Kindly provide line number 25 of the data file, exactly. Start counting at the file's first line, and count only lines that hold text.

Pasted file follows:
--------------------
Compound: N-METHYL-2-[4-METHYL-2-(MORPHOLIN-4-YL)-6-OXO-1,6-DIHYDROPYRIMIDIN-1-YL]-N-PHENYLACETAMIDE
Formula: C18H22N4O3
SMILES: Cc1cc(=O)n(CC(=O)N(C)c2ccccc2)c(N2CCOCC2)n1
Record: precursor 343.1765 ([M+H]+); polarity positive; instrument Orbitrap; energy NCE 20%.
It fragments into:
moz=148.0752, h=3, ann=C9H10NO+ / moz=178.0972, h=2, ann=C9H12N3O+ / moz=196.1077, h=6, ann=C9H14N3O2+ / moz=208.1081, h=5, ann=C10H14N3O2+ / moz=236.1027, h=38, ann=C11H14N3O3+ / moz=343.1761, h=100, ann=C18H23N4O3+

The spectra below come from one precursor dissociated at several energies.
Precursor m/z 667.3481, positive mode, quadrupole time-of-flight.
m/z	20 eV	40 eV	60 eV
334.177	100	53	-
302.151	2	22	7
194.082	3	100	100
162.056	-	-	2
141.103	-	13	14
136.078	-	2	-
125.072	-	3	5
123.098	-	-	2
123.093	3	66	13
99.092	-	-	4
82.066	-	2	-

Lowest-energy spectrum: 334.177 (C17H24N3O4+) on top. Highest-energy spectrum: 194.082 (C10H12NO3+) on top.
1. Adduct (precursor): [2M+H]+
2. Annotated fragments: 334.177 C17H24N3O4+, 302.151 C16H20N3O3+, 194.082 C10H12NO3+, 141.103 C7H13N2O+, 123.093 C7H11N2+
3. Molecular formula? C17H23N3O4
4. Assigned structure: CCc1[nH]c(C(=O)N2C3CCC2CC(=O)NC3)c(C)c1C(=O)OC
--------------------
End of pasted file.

4. Assigned structure: CCc1[nH]c(C(=O)N2C3CCC2CC(=O)NC3)c(C)c1C(=O)OC